Lafarge Mansion

From Jefferson County NY Wiki

Old postcard courtesy of Eric shows intact LaFarge Mansion

The original Lafarge Mansion was a building built on eastern shore of Perch Lake but was destroyed (Some accounts say that it was of wooden construction, but most describe it as gray stone with wide verandas. There are also some accounts which say that Joseph Bonaparte built this Perch Lake mansion while others that state that Lafarge himself did). The above mansion was built in 1833 by John Frederick Lafarge , a Frenchman from New Orleans who made his fortune in the West India trade.


Remains of the Lafarge Mansion, Route 180

After La Farge decided to move his holding backs to New York City he sold the house to a Catholic bishop in 1838 and this building was used a seminary (St. Vincent de Paul's Seminary). The seminary later moved to New York City and has since become Fordham University and the mansion later was used as a summer residence of Archbishop Hughes of New York. But it was allowed to run down and it was torn down except for one wing, which still remains (see picture above).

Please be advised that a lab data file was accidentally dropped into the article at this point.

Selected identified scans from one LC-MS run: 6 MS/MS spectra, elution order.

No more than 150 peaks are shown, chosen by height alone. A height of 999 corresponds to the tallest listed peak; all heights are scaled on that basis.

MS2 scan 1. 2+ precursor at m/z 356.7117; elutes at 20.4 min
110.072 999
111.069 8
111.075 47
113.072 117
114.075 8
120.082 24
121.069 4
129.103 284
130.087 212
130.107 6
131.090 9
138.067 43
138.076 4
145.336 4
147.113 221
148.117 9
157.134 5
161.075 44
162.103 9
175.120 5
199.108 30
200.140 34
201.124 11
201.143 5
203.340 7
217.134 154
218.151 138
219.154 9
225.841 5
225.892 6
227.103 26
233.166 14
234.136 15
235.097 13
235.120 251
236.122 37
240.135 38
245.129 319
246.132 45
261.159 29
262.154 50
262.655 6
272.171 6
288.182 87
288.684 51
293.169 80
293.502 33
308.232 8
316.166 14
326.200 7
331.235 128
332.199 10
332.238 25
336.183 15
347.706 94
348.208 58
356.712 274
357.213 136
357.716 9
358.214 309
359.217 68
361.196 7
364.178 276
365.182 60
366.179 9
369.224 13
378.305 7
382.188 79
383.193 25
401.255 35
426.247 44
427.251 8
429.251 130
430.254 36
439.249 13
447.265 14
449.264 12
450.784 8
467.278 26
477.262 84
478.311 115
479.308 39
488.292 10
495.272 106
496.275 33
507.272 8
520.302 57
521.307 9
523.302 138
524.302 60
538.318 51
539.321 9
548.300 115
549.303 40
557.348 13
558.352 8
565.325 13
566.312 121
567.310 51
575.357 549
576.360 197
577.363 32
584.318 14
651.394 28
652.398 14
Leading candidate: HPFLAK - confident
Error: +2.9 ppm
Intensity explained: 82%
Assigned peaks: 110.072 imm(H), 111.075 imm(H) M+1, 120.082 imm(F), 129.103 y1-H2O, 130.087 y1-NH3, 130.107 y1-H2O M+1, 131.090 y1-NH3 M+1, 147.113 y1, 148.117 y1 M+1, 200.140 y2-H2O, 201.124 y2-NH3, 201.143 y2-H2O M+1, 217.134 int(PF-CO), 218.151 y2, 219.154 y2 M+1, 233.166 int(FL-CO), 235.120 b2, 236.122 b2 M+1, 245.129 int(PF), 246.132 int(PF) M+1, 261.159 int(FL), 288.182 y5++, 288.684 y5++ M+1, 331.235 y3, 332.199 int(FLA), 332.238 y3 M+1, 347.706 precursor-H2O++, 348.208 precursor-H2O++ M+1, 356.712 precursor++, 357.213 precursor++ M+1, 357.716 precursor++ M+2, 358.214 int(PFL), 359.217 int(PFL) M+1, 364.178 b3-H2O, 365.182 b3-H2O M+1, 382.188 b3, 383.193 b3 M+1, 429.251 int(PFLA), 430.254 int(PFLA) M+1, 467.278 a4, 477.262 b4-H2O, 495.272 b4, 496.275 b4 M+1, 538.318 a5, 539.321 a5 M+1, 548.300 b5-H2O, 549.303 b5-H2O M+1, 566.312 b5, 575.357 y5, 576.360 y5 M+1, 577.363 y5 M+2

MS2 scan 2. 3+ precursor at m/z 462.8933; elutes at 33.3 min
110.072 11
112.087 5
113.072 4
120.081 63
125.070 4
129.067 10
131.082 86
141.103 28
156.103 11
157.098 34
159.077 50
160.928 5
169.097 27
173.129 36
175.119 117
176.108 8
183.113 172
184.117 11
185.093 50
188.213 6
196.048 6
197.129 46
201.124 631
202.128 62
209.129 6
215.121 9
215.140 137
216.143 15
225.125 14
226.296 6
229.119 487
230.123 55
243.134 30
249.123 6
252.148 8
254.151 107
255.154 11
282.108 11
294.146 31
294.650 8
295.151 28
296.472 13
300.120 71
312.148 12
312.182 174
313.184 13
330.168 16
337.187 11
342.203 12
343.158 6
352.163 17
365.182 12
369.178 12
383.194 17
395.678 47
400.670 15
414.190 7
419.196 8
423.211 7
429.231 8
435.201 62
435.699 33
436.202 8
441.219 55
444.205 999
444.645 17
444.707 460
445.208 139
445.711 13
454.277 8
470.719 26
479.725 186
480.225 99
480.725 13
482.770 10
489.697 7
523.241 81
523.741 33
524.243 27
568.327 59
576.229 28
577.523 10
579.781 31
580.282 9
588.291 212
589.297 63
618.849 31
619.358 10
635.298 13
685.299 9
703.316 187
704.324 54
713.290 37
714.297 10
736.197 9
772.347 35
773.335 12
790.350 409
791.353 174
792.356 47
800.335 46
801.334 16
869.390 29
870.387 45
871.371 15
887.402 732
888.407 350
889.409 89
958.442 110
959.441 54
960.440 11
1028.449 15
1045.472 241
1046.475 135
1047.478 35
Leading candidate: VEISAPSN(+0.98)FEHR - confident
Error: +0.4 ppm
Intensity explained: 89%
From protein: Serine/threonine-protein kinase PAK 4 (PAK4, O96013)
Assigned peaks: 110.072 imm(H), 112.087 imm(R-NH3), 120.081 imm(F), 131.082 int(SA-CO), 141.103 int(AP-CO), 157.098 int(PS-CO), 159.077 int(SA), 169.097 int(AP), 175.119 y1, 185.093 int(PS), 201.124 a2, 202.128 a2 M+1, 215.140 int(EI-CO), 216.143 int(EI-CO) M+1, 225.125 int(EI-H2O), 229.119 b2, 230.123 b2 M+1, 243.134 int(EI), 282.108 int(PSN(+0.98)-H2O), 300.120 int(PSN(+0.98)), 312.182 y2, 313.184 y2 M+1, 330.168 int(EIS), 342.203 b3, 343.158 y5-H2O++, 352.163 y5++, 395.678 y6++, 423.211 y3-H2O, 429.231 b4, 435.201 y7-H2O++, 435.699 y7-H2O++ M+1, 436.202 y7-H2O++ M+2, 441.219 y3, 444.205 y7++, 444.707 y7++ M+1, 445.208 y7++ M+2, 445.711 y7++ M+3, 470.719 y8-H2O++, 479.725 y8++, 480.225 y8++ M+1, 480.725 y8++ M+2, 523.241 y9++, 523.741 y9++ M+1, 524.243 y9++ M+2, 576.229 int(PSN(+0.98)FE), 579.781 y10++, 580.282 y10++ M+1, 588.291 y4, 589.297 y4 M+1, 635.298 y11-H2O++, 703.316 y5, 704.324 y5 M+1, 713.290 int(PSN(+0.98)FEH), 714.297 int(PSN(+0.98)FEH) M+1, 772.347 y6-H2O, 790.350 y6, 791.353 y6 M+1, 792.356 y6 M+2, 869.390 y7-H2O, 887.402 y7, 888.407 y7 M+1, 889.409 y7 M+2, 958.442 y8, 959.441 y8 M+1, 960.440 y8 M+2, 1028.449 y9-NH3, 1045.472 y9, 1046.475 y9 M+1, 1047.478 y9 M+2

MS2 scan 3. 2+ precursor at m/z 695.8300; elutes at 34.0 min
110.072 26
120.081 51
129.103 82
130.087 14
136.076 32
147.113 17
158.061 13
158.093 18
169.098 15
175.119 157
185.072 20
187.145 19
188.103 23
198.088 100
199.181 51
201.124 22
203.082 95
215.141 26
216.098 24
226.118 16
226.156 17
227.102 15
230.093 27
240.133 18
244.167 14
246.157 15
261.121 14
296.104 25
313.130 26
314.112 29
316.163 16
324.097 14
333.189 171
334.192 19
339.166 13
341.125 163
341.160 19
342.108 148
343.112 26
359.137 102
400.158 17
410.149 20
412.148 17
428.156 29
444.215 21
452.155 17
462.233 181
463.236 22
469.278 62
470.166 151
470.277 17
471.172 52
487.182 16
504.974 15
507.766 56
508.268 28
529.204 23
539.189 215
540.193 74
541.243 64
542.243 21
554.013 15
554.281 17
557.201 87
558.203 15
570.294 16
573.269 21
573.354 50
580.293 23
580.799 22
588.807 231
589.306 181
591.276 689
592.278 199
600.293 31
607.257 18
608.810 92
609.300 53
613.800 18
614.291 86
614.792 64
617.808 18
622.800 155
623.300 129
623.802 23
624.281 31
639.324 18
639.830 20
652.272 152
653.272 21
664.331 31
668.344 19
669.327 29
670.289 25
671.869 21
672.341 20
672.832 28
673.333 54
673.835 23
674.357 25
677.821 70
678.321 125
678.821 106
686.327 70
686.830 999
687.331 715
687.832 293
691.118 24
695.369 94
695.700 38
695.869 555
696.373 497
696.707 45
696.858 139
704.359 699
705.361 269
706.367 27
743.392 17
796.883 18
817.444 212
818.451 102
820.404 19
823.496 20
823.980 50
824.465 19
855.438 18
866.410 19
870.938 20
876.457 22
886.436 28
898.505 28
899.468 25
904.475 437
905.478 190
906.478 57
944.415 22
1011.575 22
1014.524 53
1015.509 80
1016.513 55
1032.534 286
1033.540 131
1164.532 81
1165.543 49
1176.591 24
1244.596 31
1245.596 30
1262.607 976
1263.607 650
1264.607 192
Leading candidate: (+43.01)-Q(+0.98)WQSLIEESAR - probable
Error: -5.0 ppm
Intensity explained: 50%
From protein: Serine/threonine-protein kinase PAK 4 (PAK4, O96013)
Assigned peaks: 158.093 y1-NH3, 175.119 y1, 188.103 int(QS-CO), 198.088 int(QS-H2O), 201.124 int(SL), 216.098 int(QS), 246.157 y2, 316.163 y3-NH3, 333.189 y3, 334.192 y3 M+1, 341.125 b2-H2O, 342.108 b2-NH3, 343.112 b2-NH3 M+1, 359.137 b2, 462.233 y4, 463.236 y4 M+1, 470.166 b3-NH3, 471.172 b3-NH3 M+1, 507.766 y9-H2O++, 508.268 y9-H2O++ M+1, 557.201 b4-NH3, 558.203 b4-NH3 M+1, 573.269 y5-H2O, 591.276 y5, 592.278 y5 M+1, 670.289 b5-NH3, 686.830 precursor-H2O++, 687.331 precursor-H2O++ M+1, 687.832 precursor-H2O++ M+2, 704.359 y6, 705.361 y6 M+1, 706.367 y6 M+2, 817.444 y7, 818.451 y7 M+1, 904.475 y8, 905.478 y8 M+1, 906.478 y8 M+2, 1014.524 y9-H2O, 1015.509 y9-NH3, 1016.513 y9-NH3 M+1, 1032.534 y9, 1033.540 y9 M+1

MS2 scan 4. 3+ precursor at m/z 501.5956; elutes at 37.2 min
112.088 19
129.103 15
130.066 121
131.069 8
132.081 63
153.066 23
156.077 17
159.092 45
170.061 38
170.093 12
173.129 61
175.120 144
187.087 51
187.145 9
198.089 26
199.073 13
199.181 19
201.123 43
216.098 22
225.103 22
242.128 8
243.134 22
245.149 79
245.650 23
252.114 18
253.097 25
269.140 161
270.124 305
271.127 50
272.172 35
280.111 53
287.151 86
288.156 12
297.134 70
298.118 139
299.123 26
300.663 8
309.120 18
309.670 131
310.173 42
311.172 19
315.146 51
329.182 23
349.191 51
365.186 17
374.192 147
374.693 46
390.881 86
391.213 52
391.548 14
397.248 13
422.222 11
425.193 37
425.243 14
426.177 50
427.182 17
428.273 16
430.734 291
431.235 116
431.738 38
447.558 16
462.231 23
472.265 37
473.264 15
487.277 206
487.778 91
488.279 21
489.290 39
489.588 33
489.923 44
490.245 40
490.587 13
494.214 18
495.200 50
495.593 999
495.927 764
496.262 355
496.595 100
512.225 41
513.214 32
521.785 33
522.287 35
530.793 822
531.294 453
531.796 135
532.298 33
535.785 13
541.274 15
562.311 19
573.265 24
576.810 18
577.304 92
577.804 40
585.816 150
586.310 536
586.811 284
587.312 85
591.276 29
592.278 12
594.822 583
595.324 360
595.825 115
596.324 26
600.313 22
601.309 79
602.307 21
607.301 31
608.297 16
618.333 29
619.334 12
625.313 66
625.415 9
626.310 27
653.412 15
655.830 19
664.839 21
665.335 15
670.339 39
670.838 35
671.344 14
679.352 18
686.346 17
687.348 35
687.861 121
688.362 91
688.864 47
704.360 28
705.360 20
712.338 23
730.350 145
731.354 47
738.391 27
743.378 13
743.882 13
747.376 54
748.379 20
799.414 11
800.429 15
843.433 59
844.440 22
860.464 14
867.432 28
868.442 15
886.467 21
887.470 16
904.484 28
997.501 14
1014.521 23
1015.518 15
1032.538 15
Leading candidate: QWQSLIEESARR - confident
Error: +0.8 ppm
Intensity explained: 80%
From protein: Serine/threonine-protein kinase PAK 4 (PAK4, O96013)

One account mentions that when the stone part of the mansion was demolished the stone (likely crushed of course) was used for a base for Route 180.

Another account writes that: "The one across from the farm has an underground tunnel to the big high house across the road, next to the barn. It was part of the underground railroad. The cellar has collapsed onto the tunnel."

Comment: Eric, who lived there as a kid, writes: "The original mansion had 40 (one article says 42 - M.) rooms. The wing we lived in had only a few rooms. I visited the house in the 1970's when it was still standing but empty. The ceilings were 13 feet high and the windows were long, almost to the floor, and the walls were 4 feet thick. One could sit in the window seats. The windows were framed in wood and there were shutters inside."

This text and photos taken from Old Abandoned Buildings of Northern NY website .

Also See[edit | edit source]


William Martin Mansion

Historic Structures in Jefferson County

Stone Buildings